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7th September 2021
The National Institute for Health and Care Excellence (NICE) has approved the use of the monoclonal antibody Cosentyx (secukinumab) as an option for the treatment of plaque psoriasis in children and young people aged 6 to 17 years of age. It is only recommended where the psoriasis area and severity index (PASI), which is a measure of disease severity, is greater than 10 (meaning moderate to severe disease) and where other systemic therapies have been unsuccessful. The systemic therapies mentioned in the guidance are ciclosporin, methotrexate, as well as phototherapy, although Cosentyx can also be used in cases where any of these treatments are contra-indicated. In addition, NICE has recommended use of Cosentyx only where the manufacturer provides the drug in line with an agreed commercial arrangement.
The outcome of interest when using Cosentyx is the achievement of a PASI75, i.e., a 75% improvement in disease severity, after 12 weeks of treatment. If such an improvement has not occurred, then NICE recommends stopping Cosentyx. A further point in the guideline is that where a clinician considers that secukinumab is the most appropriate therapy, the least expensive option should be used and it has been increasing recognised that there are huge potential and achievable savings for the NHS through the use of biosimilars,
In making its decision, NICE received information on the comparative clinical efficacy of other biologics used in psoriasis including etanercept, adalimumab and ustekinumab. The committee noted from studies that secukinumab was more effective than etanercept, based on a higher proportion of participants achieving a PASI75 and that the efficacy was comparable with ustekinumab. Although there were no direct comparisons of Cosentyx with adalimumab in the paediatric population, a network meta-analysis submitted by the manufacturer, showed that adalimumab was as effective as ustekinumab. Furthermore, there were no differences in safety outcomes for Cosentyx compared with other similar biologics.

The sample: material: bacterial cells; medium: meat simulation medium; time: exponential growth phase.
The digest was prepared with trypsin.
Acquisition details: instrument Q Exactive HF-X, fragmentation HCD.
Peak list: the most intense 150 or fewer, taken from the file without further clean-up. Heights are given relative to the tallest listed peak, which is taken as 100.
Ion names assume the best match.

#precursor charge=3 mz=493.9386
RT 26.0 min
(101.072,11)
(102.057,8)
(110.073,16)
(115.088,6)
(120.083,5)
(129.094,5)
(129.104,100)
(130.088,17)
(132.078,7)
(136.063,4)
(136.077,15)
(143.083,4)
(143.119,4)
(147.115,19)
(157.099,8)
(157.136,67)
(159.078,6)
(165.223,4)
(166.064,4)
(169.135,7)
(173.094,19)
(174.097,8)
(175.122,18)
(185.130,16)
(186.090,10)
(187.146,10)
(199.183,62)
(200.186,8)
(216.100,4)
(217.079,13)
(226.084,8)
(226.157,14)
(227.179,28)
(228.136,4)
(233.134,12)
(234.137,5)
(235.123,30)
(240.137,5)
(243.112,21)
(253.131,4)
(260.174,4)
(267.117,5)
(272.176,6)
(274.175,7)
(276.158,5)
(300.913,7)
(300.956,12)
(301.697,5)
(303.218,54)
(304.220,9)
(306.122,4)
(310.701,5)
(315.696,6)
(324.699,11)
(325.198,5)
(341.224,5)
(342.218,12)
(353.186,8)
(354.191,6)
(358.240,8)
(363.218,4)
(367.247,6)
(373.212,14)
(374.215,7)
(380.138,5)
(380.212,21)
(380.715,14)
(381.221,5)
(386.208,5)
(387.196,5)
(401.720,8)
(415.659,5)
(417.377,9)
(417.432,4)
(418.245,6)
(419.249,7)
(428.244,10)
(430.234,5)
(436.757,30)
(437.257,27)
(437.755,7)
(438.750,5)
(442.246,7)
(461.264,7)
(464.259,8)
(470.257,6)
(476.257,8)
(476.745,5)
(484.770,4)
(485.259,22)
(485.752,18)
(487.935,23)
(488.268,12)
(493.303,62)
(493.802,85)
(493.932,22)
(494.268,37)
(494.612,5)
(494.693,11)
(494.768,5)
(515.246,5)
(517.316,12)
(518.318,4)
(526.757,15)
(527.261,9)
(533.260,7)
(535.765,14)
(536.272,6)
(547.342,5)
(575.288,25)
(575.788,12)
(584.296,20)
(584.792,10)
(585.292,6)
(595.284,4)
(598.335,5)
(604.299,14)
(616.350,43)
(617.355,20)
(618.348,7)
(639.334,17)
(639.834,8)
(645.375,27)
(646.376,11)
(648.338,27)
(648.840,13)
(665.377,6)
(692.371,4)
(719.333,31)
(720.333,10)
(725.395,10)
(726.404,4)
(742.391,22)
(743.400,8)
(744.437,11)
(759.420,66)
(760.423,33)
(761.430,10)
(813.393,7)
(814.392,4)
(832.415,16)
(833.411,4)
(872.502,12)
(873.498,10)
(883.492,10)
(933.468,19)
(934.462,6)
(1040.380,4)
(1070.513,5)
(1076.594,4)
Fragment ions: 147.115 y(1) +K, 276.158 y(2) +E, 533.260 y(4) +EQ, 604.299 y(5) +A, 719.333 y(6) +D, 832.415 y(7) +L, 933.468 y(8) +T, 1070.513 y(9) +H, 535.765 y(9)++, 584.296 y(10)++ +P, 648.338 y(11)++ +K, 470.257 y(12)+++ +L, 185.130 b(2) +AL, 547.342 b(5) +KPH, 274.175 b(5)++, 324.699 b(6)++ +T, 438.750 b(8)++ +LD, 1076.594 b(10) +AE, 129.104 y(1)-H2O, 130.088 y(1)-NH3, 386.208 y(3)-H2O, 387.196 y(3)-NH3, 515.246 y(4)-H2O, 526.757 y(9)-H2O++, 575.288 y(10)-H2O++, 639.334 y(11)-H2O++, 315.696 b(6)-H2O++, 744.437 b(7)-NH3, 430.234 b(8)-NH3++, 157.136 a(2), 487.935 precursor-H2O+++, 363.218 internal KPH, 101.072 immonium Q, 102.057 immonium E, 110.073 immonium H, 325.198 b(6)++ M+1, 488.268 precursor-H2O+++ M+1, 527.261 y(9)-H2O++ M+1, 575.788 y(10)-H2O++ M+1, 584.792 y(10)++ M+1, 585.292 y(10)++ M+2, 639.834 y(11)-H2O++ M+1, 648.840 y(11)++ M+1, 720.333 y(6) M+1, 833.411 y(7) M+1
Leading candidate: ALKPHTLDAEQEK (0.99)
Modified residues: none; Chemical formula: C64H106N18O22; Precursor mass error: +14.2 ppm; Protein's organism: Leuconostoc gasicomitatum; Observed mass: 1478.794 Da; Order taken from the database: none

Source. NICE 2021
24th August 2021
Over the course of the pandemic, the role of children in the transmission of COVID-19 has been investigated and there is a general sense that children do not play and important role. This perception was re-iterated in a review from May 2020 of over 47 articles which also concluded that children are unlikely to be the main drivers of the pandemic. Nevertheless, one important source of infection is through household transmission, with one analysis of 54 studies and over 77,000 participants, indicating a household transmission rate of 16.6%. But to what extent are young people responsible for household transmission? Some studies examining the transmission of COVID-19, have suggested that it was more likely from those aged 20 years or less. In contrast, a recent systematic review concluded that there is a reduced transmission potential both from and to, individuals younger than 20 years of age.
In trying to more closely examine the relationship between age and household transmission, a team from the Health Protection, Public Health Ontario, Canada, undertook an age analysis where the index case of COVID-19 was a paediatric household member between June and December 2020. They divided paediatric index cases into four age grouping; 0 – 3, 4 – 8, 9 – 13 and 14 – 17 years. Since other factors might have been responsible for the transmission, the team also sought information on school/child-care factors. The main outcome of interest was secondary household transmission of COVID-19 infection by a paediatric index case between one and fourteen days after the paediatric index case. In determining cases, the team compared symptom onset dates of cases within the household. Regression analysis was used to identify the odds of household transmission, adjusting for gender, month of disease onset and mean family size.